Taiken Japan

Autumn Leaves 2016

Uncovering Nagahama’s Kurokabe Square in Shiga Prefecture!

Photo: peter-rabbit on Flickr

Uncovering Nagahama’s Kurokabe Square in Shiga Prefecture!

Sally D.

Though Shiga Prefecture’s small northern city Nagahama might seem a bit sleepy, its tourist area, Kurokabe Square, is something of a hidden gem, combining traditional architecture, handmade wares, and delicious food in a few rows of covered streets. Nagahama in general and Kurokabe in particular are popular among Japanese tourists. Only an hour north of Kyoto on the JR, a trip to the area makes for a nice day trip.


Photo: peter-rabbit on Flickr

Sights to see

Daitsuji, the temple at the center of Kurokabe, has huge open grounds, a beautiful garden, and incredible architecture (including a massive, intricately carved wooden gate at the grounds’ entrance). It is far less crowded than the famous temples of Kyoto and while somewhat less well kept, there have been recent efforts to preserve and renovate. It is really a rare treat to be able to walk around with so few other people obstructing the great views. Admission is 500 yen.


Photo: Isaac Bordas on Flickr
Photo: felgeel on Flickr
Nagahama is famous for its glassware, and has a large multi-story glass shop, Kurokabe Glass, decorated with a curtain of round shimmering prisms hanging around the entrance. Prices vary hugely, from sets of whiskey glasses for tens of thousands of yen to small glass animal figurines for a few hundred yen. Make sure to go upstairs to admire the craftsmanship of incredible glass bowls and music boxes, all is worth browsing even if you aren’t interested in buying anything. You can also try your hand at glass-blowing yourself; lessons are offered a few times a day at a studio up the street.


Photo: peter-rabbit on Flickr

Where to shop

Caddy corner to the glass shop is Amisu. A far-cry from the many standard omiyage shops around Kurokabe, Amisu sells a huge variety of Japanese specialty foods (dried foods, noodles, sauces, and more) and drinks, including a gift box of beer from Nagahama’s own Roman Brewery. If it’s a warm day, be sure to get a treat from their excellent gelato bar.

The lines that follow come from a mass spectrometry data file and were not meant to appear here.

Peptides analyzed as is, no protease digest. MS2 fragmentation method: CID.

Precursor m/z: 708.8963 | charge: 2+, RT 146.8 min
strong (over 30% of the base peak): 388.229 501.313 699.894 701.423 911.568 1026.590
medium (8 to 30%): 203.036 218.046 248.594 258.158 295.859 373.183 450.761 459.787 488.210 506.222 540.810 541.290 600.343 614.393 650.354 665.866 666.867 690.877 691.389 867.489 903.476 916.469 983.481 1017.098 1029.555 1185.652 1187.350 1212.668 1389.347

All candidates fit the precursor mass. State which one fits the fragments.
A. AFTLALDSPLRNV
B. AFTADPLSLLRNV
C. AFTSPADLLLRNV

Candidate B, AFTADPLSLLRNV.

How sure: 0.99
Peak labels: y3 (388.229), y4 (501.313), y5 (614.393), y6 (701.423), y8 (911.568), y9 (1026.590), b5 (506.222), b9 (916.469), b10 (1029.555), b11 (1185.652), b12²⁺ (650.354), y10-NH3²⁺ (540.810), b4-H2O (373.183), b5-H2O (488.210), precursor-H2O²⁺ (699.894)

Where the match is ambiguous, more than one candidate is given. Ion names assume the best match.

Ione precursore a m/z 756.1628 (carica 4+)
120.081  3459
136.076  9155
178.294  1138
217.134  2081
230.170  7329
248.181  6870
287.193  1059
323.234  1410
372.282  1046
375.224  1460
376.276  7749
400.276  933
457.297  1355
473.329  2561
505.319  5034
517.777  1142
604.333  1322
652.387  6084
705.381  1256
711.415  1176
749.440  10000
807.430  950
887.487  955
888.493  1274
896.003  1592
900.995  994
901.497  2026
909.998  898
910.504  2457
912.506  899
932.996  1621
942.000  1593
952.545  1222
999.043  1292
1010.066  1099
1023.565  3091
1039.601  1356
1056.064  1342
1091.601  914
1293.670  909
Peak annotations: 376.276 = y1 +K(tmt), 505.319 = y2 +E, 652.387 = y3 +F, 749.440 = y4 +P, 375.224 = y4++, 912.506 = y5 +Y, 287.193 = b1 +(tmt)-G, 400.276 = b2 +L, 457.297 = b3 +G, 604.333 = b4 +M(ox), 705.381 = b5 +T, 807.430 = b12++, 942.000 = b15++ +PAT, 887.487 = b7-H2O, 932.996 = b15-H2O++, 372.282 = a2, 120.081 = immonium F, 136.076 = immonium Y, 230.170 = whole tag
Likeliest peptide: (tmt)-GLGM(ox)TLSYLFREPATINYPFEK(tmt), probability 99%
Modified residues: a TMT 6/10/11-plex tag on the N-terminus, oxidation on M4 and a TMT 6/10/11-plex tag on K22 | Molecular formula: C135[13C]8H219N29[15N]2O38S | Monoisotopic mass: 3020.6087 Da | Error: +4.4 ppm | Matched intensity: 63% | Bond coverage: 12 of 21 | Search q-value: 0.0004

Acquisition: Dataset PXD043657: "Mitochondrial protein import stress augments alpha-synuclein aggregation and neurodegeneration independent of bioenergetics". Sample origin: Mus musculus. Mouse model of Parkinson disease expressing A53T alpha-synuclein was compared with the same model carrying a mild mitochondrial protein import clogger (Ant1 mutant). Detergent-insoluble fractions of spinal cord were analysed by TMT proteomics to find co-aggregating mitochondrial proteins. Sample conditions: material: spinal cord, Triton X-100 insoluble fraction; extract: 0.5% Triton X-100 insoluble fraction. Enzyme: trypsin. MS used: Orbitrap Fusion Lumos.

Where to eat


Photo: pelican on Flickr
Kurokabe is flooded with restaurants serving any kind of food at any kind of price. There are sushi restaurants and places specializing in Ohmi beef side by side with yakitori and croquet stalls, there are even two pizza cafes. For the most local and traditional fare, Yokaro serves Nagahama’s specialty, mackerel over somen noodles. If you are in the mood for western food at a reasonable price, café Caramel Papa offers sandwiches and pastas with a French inspired décor.

Hidden gem

Hidden within the tourist-friendly streets of Kurokabe is another, smaller market. Take the narrow alley adjacent to a British café and antique store (you’ll know it by the large British flag in the front) to Kurokabe’s weekend market, a group of old wooden stalls brimming with various curiosities and handmade items for sale at great prices and a 20 foot tall kaleidoscope that you can walk inside of. In the warmer months you can enjoy yakitori under a veil of grape veins, and maybe even snag a few grapes.